Have you ever experienced discrimination because of your disability? Writer Rebecca Sherwood, who uses a wheelchair, talks about the many different types of discrimination, from accessibility issues to prejudices, and how it can come in many different guises.
Unfortunately, as disabled people, we can probably all recall instances where we haven’t been treated as equals.
To be discriminated against is to be treated unfairly as an individual or as a wider marginalised group, based on preconceived ideas and biases.
Historically, disabled people have been very openly discriminated against, with religions, such as Christianity, having viewed a person with an impairment as being less than human, or believing that a disability is a form of punishment. Although these narratives are no longer an accepted belief, there are still negative stigmas and stereotypes to overcome.
Direct and indirect discrimination
There are several types of discrimination, and an important distinction here needs to be made between direct and indirect discrimination. Direct discrimination involves a specific attack on a person’s disability, whereas indirect discrimination means excluding people based on ignorance or pre-existing policies, regardless of disability.
Prejudice also differs from discrimination in that it is an unconscious bias. However, it does lead to discrimination if the preconceived notion is acted upon. It is essentially the difference between attitude and treatment.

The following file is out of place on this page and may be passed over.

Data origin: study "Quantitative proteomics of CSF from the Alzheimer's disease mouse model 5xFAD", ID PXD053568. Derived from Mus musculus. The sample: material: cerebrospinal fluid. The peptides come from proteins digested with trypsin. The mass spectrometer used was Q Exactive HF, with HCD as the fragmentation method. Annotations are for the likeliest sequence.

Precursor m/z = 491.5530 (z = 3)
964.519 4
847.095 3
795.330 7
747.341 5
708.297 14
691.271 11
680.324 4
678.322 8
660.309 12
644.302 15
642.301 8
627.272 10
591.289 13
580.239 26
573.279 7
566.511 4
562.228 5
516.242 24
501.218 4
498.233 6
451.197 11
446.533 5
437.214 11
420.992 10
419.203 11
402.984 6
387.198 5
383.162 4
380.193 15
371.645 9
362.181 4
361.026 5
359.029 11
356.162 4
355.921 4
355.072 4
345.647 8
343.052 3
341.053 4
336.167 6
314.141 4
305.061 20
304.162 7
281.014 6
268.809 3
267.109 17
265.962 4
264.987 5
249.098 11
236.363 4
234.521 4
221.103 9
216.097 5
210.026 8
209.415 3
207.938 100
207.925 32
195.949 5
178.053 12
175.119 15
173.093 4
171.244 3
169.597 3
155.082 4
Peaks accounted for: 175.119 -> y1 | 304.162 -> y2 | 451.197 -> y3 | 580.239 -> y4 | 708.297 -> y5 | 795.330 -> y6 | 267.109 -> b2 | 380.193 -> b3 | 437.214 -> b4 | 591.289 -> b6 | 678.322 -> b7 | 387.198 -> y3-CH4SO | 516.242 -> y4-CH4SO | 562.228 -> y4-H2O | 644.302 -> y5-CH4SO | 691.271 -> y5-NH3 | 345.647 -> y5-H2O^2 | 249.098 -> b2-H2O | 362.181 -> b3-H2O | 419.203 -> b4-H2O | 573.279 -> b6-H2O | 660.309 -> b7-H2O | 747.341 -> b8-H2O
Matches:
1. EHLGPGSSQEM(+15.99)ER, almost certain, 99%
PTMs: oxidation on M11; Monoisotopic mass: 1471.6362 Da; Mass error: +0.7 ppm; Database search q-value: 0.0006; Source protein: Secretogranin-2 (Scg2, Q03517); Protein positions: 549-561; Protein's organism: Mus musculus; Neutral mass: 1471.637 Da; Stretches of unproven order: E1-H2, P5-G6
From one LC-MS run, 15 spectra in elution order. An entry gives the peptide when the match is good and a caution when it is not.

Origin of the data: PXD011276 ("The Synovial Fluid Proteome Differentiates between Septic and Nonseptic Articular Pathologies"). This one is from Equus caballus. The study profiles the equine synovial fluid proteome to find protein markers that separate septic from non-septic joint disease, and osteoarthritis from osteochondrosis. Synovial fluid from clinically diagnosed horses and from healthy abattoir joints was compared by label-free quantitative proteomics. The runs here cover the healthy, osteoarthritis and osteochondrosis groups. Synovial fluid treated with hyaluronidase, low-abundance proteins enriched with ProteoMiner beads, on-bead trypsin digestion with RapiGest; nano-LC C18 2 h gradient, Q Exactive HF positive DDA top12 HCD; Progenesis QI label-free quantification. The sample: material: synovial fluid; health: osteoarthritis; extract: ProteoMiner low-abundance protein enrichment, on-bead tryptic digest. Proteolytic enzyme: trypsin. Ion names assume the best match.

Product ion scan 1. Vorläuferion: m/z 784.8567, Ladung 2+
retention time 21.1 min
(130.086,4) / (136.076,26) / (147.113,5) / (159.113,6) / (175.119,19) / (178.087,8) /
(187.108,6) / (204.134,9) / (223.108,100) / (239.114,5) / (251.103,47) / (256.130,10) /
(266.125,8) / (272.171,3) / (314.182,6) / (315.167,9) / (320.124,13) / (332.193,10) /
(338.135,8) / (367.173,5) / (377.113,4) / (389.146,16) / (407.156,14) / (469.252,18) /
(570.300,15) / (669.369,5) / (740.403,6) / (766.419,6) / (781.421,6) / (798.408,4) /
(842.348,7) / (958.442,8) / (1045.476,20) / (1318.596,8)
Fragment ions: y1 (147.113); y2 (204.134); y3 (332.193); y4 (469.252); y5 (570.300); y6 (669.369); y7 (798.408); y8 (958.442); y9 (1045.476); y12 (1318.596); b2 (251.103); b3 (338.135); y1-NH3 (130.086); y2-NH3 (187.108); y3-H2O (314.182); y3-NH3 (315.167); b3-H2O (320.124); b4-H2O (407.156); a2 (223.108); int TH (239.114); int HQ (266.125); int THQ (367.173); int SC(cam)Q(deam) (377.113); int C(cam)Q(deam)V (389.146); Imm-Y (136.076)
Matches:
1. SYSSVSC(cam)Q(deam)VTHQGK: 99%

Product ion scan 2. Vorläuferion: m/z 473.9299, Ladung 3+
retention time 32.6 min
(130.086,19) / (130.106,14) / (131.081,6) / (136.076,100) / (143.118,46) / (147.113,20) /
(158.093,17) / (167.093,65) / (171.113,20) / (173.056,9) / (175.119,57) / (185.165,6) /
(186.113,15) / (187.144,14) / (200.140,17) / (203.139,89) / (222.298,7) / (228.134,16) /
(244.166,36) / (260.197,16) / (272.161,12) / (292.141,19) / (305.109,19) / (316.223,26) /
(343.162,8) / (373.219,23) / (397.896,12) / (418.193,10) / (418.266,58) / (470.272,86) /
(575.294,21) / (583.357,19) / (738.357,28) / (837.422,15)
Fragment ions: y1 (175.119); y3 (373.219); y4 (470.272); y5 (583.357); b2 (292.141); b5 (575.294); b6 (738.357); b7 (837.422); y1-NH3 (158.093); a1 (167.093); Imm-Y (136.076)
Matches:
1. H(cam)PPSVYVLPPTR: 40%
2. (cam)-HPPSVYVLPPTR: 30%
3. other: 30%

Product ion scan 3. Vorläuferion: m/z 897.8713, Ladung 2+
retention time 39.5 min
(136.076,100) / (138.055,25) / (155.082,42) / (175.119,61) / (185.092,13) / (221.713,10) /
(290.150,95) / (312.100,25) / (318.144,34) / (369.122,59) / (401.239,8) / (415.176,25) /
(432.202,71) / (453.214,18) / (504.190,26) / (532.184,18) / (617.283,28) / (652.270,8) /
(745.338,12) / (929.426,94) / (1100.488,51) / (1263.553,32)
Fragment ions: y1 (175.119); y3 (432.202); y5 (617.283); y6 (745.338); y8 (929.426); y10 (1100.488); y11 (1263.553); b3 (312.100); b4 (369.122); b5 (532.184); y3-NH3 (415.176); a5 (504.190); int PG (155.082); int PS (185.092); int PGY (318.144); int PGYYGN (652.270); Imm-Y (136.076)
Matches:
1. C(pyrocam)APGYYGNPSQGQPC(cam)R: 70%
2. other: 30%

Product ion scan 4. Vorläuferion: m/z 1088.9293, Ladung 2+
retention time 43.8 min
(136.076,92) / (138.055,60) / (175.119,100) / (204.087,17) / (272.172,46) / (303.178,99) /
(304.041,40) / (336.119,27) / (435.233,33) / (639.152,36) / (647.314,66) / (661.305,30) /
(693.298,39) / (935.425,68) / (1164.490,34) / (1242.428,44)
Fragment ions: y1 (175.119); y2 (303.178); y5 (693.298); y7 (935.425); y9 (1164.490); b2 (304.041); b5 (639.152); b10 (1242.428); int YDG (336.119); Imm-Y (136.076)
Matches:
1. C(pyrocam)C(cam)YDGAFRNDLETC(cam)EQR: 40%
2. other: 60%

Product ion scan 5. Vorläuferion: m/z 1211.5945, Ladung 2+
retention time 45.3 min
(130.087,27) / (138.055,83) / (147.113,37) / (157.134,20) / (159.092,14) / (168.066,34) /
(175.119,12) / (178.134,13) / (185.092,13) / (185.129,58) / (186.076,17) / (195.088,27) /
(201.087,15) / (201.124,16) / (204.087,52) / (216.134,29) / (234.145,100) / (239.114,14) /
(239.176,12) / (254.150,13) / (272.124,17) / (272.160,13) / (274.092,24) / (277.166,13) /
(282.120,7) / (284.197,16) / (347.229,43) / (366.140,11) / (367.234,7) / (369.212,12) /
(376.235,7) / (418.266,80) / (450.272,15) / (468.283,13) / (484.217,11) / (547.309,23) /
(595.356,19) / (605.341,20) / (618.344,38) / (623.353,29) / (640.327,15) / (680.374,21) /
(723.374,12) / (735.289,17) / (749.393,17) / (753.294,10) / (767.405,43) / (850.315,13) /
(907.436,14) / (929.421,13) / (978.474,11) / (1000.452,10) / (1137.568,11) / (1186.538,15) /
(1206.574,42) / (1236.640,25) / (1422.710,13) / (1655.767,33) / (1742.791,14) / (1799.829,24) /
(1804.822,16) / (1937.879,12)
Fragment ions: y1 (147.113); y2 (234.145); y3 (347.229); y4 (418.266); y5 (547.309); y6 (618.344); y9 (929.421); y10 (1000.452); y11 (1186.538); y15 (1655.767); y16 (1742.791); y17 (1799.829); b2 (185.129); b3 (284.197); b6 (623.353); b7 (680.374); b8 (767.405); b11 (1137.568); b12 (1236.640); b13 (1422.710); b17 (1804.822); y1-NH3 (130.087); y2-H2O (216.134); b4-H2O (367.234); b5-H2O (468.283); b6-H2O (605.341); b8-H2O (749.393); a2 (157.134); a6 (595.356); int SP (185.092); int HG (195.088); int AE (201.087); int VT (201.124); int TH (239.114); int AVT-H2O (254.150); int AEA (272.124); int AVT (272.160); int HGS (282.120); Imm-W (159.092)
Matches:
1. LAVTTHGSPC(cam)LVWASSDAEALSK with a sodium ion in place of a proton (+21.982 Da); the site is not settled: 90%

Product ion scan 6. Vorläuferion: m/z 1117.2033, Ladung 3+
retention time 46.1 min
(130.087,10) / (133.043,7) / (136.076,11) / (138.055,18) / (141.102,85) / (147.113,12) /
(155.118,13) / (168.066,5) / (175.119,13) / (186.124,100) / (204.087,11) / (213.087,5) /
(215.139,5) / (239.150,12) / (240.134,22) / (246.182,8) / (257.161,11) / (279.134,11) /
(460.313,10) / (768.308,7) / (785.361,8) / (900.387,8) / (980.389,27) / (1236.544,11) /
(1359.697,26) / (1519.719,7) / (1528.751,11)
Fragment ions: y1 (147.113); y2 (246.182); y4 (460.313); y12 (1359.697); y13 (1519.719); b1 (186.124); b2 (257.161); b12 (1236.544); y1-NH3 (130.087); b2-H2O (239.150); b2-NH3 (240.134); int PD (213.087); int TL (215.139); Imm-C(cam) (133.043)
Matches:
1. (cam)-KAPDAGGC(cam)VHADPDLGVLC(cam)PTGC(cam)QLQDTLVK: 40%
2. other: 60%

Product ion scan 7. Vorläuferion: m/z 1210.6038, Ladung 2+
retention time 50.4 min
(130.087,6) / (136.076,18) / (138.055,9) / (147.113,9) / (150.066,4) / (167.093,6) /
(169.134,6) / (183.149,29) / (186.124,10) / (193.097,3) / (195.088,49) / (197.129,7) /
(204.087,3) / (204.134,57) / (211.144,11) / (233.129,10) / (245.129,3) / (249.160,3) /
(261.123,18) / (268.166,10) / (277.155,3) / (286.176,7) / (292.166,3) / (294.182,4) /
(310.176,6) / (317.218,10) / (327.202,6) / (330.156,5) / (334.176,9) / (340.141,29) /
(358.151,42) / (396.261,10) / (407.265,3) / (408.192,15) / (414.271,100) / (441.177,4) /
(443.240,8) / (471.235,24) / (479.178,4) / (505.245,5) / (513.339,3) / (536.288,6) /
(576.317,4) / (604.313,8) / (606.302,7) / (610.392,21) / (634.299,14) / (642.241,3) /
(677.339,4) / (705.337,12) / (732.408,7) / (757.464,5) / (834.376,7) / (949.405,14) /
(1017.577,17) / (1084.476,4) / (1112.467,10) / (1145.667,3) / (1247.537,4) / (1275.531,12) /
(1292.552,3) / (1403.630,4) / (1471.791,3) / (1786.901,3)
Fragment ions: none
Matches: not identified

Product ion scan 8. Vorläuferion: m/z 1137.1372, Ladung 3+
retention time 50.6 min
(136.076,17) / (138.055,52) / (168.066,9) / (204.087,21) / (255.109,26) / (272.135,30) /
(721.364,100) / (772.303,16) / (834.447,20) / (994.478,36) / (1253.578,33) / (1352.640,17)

The fact that prejudice regarding disability is deeply embedded in attitudes makes it extremely difficult to identify.
For example, disability discrimination within society has inadvertently led to access discrimination, where venues are inaccessible for wheelchair users whose need for adaptations hasn’t been taken into consideration. For too long, disabled peoples’ participation in society has been an afterthought, with unreliable and cramped lifts, badly designed toilets and makeshift ramps.
This all leads to an overall feeling that disabled people are undervalued, diminishing their sense of self-worth.
I have certainly been affected by access discrimination. The best example of this was during my counselling placement in 2012-2013 when inaccessibility made it really difficult to achieve one of the essential requirements of my course.
For this particular qualification, each student had to carry out 120 hours of face-to-face counselling in order to complete the course. We each had to find and organise the venues we would do this in, and I estimate that I was turned down by 50 different places due to inaccessibility.
In the end, I had to gain my counselling training by seeing clients in my own home. This not only made me feel isolated from the experience my peers were gaining, but also caused me to fall behind in the time frame that we were allocated.
From an outsiders’ perspective, this could be perceived as an unfortunate and unintentional form of exclusion, but that is exactly what access discrimination is.